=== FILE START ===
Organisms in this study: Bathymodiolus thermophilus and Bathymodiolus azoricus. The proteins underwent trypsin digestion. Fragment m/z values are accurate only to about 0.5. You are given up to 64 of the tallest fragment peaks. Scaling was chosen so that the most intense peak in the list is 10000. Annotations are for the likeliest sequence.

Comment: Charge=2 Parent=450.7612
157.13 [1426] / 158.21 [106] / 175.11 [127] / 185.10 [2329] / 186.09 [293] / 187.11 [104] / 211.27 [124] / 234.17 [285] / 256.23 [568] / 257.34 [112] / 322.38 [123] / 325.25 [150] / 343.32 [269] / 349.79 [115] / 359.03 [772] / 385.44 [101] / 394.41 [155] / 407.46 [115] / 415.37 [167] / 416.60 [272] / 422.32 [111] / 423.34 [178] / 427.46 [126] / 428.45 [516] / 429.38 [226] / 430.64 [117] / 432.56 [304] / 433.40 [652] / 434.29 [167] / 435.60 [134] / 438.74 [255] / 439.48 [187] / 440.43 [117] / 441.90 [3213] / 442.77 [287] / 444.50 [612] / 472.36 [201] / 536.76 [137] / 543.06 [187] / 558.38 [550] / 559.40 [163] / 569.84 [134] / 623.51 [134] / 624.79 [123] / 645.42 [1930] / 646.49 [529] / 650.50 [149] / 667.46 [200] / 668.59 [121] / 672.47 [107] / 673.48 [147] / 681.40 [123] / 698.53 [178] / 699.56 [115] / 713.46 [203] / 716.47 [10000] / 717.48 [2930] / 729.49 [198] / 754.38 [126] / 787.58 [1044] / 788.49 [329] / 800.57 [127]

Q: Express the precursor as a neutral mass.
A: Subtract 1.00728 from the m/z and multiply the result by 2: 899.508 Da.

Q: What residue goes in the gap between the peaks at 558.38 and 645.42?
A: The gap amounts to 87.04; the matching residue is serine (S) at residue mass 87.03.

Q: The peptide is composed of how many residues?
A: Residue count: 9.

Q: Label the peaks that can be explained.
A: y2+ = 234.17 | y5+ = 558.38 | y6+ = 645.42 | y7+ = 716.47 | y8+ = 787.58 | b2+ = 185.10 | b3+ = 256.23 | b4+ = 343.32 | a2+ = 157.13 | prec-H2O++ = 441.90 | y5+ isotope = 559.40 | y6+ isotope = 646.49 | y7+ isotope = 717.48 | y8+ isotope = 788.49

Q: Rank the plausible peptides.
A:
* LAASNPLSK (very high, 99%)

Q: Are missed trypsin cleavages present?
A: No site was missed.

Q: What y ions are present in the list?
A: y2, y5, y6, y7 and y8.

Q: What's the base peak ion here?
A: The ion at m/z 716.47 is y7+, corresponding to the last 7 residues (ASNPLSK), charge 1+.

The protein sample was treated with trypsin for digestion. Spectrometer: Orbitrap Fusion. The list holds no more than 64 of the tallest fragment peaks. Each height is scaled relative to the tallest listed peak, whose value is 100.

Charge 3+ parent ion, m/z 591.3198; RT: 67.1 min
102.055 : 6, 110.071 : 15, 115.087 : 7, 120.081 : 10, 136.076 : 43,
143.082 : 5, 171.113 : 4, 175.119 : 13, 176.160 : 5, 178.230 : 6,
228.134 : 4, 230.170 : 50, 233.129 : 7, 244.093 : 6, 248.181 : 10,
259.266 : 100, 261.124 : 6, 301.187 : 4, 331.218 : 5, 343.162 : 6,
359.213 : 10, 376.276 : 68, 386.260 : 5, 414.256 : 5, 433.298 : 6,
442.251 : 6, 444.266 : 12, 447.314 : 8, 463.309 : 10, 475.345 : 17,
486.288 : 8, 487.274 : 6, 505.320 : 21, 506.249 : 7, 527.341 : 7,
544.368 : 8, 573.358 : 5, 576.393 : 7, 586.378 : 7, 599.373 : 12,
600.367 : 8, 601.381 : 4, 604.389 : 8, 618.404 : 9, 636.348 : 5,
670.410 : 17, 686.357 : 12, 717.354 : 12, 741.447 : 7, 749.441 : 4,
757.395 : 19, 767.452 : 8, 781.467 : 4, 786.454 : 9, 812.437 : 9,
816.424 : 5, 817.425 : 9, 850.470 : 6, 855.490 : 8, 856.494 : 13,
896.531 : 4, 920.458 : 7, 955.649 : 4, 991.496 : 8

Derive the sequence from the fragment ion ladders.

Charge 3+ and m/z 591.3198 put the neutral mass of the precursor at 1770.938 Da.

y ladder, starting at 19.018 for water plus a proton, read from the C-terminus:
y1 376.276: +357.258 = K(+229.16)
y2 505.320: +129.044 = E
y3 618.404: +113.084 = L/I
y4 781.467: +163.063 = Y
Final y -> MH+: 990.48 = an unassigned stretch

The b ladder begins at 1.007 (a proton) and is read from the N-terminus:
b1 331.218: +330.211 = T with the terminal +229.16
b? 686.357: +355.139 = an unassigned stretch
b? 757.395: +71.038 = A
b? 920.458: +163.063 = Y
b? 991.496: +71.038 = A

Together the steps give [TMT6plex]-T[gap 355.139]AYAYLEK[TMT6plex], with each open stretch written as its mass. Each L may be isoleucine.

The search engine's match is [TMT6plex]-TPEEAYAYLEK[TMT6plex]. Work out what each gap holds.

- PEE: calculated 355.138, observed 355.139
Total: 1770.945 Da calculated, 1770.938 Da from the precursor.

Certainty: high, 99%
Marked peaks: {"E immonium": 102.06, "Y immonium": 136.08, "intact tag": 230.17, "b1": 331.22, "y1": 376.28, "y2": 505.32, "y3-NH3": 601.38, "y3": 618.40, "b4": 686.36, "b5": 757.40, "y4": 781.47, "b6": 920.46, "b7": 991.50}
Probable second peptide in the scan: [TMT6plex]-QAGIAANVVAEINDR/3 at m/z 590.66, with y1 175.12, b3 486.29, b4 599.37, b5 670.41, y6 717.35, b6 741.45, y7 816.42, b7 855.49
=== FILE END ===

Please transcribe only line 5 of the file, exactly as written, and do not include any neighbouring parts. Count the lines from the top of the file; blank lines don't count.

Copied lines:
A: Subtract 1.00728 from the m/z and multiply the result by 2: 899.508 Da.